# Longitudinal Waves - how velocity varies with density

The formula for finding the velocity of a longitudinal wave, such as a sound wave, is: $$v = \sqrt{\frac{E}{\rho}}$$ Where $v$ represents the velocity, $E$ represents the elasticity of the medium, and $\rho$ represents the density of the medium.

From this formula, it is obvious that velocity is inversely proportional to the square root of the density of the medium. It means that if the density increases, the velocity decreases.

However, isn't the opposite true for sound waves? As the density of the medium increases, the velocity of sound actually increases. For example, sound travels faster in water than in air. Please explain why this is so.

• The answer to your question is here: en.wikipedia.org/wiki/Speed_of_sound . For an ideal gas the speed is independent of density and rather depends on the absolute temperature. Jan 27 '15 at 16:09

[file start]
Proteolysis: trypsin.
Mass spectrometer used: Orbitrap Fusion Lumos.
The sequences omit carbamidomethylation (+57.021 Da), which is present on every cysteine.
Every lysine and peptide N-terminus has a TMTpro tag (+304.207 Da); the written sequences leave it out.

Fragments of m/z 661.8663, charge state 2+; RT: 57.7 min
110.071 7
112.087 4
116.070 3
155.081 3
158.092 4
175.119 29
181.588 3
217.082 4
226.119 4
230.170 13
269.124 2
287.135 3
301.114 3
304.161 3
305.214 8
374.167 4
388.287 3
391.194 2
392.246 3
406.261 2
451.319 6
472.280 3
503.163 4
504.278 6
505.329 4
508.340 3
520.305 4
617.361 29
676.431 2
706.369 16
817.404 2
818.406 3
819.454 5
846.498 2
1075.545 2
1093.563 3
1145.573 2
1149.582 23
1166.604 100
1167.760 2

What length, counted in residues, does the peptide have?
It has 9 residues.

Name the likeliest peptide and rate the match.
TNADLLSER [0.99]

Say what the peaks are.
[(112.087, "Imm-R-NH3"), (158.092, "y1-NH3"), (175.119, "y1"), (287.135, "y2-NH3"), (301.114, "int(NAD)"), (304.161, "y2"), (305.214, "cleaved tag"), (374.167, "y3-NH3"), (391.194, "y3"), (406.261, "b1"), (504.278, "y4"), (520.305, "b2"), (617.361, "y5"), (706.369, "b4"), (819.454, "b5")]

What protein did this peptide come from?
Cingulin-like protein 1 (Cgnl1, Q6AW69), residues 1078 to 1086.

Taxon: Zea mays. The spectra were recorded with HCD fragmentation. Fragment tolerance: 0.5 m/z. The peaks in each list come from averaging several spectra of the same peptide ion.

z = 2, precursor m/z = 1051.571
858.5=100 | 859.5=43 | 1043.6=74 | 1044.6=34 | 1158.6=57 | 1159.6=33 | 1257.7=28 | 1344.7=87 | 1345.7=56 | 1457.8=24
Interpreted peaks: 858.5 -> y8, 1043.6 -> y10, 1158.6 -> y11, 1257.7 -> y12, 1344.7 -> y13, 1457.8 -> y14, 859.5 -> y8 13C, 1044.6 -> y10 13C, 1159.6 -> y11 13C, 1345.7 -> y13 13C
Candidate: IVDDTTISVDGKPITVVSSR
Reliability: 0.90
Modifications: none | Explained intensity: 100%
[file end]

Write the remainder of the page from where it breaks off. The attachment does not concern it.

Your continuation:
Your parameter $E$ is the bulk modulus, and this is a measure of how compressible the medium is. Easily compressible media like gases have a low value of $E$ while almost incompressible fluids like water have a very high value for $E$. Actually we should really use the symbol $K$ rather than $E$, because $E$ is normally used for the Young's modulus.
And there is the answer to your question. Water does indeed have a higher density than air (by a factor of about 800) but it is much, much less compressible than air so the value of $E$ is around 20,000 times higher. The end result is that the value of $E/\rho$ is higher in water than air so the speed of sound is greater.
$$v = \sqrt{\frac{K + \tfrac{4}{3}G}{\rho}}$$